The American architect and designer Frank Lloyd Wright was born in 1867 in Richland Center, Wisconsin. From 1885 until 1887, he studied mechanical engineering at the University of Wisconsin but dropped out after only four semesters to work in the Chicago architectural practice of Joseph Lyman Silsbee. Frank Lloyd Wright soon transferred to the architectural practice of Dankmar Adler and Louis Sullivan, who were among the most renowned and progressive architects of their day. Frank Lloyd Wright was responsible for commissions for private houses until 1893, when he founded a practice of his own in Chicago.
By 1909 he had built some fifty private houses, mainly in Chicago and environs, in what was known as the "Prairie Style". The earliest of them showcased materials such as fieldstone, brick, and wood left as far as possible in their natural state so these houses fitted harmoniously into their surroundings and were also extremely comfortable, spacious and long on atmosphere. Long and low-slung, "Robie House" (1906) is regarded as the most mature example of the "Prairie House"; it is built of brick, concrete, steel, and glass. Frank Lloyd Wright also designed the interiors of his houses.
Even when designing office buildings and public buildings, Frank Lloyd Wright always strove to create as inviting an atmosphere as possible in the new interiors: "the space within that building is the reality of that building." Between 1903 and 1905, Frank Lloyd Wright designed the Larkin Building in Buffalo, with open mezzanines and a lofty interior flooded with light, an early open-plan office, as it were, in which employees worked within sight of each other. In 1904 Frank Lloyd Wright also designed a metal swivel office chair for the Larkin Building. In 1905 Frank Lloyd Wright built "Unity Temple" in Oak Park, a Chicago suburb.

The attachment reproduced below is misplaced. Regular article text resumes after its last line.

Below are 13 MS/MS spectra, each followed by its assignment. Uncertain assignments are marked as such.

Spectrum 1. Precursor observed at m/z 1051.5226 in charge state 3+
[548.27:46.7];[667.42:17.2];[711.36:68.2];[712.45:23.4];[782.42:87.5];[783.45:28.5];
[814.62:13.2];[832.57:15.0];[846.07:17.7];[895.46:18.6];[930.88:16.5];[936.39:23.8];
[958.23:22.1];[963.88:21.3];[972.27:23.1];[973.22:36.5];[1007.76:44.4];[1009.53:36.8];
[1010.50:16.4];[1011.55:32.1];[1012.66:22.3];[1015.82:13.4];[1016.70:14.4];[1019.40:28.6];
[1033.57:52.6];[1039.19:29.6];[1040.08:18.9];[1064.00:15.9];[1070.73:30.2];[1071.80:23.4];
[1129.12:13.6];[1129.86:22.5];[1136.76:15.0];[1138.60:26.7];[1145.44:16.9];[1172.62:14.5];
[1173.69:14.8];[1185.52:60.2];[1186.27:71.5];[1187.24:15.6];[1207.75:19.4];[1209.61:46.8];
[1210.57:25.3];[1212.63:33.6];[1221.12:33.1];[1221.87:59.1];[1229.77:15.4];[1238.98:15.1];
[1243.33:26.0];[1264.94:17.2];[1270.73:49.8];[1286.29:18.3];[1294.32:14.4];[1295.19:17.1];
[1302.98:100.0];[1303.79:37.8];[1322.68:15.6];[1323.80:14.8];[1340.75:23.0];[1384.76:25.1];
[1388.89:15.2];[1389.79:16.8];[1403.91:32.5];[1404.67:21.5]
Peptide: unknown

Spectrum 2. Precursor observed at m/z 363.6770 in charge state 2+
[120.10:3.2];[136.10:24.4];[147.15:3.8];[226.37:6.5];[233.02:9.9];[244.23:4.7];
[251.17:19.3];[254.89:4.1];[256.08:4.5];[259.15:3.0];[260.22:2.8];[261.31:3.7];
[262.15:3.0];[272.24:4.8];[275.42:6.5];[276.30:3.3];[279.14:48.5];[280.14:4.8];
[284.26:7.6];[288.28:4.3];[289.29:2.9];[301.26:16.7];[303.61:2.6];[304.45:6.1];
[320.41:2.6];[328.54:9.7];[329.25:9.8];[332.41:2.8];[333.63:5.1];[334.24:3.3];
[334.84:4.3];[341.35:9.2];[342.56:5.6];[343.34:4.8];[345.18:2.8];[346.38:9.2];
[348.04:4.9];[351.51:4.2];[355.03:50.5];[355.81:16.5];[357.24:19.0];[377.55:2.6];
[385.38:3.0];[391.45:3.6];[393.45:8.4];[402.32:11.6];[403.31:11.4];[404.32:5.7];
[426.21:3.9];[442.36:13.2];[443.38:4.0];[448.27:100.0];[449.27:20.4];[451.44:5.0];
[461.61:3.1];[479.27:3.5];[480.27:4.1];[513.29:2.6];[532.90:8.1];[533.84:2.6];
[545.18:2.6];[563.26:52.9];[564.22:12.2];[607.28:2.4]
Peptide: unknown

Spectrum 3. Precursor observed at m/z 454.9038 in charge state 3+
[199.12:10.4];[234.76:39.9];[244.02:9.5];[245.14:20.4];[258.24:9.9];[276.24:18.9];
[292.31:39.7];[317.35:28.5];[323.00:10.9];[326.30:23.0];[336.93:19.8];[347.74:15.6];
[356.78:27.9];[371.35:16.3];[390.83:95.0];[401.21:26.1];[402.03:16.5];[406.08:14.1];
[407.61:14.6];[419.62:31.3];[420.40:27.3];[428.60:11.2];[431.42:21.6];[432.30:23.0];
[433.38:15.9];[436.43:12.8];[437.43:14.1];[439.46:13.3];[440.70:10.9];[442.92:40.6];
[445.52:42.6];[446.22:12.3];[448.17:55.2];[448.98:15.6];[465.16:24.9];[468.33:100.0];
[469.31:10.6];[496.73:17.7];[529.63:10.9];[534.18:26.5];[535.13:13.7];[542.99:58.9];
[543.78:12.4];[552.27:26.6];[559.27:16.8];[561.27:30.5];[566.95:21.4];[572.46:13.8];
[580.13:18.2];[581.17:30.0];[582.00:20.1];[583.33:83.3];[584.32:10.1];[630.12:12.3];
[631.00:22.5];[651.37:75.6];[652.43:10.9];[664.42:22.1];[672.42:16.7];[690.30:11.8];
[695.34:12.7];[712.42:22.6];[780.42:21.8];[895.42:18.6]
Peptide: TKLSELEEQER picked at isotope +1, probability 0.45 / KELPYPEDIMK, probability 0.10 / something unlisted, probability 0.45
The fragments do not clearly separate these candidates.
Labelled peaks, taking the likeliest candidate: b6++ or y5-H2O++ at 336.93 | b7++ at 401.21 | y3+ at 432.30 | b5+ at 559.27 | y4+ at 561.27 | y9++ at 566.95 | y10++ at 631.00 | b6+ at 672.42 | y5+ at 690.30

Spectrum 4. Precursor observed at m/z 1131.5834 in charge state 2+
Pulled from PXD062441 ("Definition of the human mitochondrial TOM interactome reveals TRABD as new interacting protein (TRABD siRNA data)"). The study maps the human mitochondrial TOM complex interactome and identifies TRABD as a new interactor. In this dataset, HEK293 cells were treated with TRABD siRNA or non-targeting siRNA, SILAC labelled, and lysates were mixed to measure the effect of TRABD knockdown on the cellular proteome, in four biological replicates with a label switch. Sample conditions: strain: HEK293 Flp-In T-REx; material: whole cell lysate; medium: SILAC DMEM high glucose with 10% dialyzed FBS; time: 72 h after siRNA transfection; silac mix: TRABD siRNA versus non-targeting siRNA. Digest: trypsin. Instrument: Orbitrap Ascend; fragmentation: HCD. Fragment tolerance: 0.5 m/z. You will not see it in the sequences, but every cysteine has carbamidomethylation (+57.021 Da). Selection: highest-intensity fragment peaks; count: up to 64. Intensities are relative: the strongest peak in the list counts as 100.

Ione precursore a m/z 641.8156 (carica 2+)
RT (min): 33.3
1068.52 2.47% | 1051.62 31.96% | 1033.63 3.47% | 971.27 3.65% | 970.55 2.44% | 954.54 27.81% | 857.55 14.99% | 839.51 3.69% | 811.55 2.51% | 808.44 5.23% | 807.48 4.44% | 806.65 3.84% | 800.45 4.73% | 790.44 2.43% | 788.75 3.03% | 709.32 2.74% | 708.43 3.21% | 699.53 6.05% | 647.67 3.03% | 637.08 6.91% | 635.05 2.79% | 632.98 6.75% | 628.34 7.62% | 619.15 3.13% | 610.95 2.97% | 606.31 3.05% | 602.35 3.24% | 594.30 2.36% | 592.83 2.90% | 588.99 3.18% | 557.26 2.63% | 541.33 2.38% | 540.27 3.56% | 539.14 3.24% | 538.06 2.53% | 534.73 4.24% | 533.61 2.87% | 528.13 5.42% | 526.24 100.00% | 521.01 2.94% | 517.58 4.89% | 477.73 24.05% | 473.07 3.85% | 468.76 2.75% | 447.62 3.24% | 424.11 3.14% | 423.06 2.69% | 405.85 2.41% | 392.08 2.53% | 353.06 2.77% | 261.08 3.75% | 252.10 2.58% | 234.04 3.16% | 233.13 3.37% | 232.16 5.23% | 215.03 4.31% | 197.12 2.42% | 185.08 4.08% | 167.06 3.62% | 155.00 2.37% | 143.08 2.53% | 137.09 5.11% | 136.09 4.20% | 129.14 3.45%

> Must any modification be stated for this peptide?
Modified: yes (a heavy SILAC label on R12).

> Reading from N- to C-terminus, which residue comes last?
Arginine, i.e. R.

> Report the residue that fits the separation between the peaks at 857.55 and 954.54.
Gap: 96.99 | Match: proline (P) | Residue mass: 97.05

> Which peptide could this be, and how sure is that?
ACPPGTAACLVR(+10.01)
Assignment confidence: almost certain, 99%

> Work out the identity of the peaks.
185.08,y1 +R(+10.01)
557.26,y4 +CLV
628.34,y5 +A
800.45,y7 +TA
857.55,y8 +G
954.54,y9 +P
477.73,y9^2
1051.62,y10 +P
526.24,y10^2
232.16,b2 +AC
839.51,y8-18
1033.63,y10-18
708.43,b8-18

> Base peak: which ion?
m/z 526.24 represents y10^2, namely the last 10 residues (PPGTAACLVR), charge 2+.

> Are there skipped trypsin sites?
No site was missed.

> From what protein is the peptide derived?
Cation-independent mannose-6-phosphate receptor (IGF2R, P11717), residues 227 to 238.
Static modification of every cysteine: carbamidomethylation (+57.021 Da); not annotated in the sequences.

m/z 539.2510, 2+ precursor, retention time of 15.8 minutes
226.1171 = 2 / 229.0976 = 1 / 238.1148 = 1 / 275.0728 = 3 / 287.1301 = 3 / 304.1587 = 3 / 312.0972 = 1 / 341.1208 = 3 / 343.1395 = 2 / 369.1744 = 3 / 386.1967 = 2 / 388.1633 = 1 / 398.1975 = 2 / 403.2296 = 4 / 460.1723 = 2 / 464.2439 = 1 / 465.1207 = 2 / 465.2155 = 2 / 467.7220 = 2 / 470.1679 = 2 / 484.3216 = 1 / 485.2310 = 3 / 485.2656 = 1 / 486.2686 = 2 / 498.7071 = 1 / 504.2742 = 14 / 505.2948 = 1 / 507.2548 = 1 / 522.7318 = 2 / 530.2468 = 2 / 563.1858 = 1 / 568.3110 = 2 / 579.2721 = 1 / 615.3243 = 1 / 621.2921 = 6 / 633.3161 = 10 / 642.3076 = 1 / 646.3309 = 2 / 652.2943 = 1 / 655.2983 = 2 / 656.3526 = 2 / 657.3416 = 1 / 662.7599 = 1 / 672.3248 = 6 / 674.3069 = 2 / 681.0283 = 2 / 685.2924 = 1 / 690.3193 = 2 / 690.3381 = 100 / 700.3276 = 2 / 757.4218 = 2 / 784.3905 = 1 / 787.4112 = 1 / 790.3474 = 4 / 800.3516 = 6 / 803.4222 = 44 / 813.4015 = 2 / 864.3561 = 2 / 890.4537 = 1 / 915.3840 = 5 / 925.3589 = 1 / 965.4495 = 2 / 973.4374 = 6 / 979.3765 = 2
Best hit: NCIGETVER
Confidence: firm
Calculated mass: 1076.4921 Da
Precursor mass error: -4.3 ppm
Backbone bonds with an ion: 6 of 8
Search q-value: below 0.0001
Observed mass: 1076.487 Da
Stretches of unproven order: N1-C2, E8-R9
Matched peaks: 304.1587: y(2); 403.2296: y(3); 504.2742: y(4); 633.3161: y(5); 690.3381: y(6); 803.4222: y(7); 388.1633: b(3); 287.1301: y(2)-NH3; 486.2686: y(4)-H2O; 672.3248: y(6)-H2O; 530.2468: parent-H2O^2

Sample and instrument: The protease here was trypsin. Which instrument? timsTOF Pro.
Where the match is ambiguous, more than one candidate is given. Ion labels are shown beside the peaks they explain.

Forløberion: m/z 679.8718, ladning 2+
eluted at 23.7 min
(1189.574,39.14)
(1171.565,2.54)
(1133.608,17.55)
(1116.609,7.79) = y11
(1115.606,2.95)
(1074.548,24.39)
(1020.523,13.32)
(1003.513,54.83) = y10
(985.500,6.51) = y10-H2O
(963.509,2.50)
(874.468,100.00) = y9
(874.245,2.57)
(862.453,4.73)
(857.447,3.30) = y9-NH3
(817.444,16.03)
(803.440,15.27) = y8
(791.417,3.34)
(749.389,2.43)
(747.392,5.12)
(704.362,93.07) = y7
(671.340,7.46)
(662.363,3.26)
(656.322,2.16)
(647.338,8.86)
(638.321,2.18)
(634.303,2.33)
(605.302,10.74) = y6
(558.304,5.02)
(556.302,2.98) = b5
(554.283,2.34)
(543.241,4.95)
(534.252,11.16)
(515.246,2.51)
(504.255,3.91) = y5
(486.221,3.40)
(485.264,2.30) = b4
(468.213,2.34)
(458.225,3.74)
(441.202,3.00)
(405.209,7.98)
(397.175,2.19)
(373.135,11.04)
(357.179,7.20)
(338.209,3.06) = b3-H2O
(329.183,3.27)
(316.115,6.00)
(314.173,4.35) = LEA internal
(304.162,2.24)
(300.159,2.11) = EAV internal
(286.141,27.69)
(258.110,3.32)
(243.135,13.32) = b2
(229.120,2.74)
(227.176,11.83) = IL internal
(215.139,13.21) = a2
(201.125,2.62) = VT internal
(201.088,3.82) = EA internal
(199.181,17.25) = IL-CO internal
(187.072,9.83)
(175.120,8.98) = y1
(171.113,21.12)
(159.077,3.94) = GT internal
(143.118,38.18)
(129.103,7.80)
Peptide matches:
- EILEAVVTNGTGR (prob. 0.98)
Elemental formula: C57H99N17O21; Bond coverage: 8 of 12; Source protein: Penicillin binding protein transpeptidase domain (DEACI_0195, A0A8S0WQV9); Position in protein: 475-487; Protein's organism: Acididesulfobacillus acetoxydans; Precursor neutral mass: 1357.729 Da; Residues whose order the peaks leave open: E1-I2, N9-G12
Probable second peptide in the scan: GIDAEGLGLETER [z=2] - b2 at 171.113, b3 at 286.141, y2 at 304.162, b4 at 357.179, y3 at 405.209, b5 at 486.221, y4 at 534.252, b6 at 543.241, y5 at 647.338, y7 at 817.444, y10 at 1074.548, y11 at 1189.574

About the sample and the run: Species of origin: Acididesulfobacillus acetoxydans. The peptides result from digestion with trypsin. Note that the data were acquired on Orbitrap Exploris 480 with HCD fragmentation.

From 1909 until 1911, Frank Lloyd Wright traveled through Germany, Austria, Italy, and France. During that extensive trip, Frank Lloyd Wright also consulted with the publisher Ernst Wasmuth in Berlin on a book on Wright's work. In 1911 Frank Lloyd Wright built his own house, "Taliesin", in Spring Green, Wisconsin. Between 1916 and 1922, Frank Lloyd Wright spent most of his time in Japan, where he supervised the building of the "Imperial Hotel" in Tokyo. He built "Holyhook House" in Los Angeles in 1917.
In 1922 Frank Lloyd Wright opened a practice in Los Angeles but by the late 1920s he was forced by the worldwide economic crisis to return to Spring Green. There he founded the "Taliesin Fellowship", a guild based on the aesthetics of John Ruskin. With his students, Frank Lloyd Wright worked until 1934 on a utopian housing project, "Broadacre City". Edgar J. Kaufmann was a student of Frank Lloyd Wright's, who later commissioned his teacher to build a house for him (1935), "Falling Water", at Mill Run, Pennsylvania. The low, elongated building tracts and terraces of "Falling Water" are cantilevered out over a waterfall. Frank Lloyd Wright designed the interior and had underfloor heating laid throughout.
Between 1936 and 1939 Frank Lloyd Wright designed the Johnson Wax Factory building for S.C. Johnson & Son in Racine, Wisconsin. In the 1940s Frank Lloyd Wright was commissioned by Solomon R. Guggenheim and Hilla Rebay to build the world-famous Guggenheim Museum in New York. The ingenious and spectacular spiral form of the interior provoked countless disputes with the executors of Solomon Guggenheim's estate after his death in 1949. The Guggenheim Museum was not completed until 1959, six months after Frank Lloyd Wright himself died at the age of ninety-two.
Frank Lloyd Wright bequeathed a rich legacy of over 1000 planned projects, of which more than 500 were realized. Always using cutting-edge materials and techniques, Frank Lloyd Wright wanted forms to match landscape that fitted into the whole scheme of things: "The good building makes the landscape more beautiful than it was before the building was built."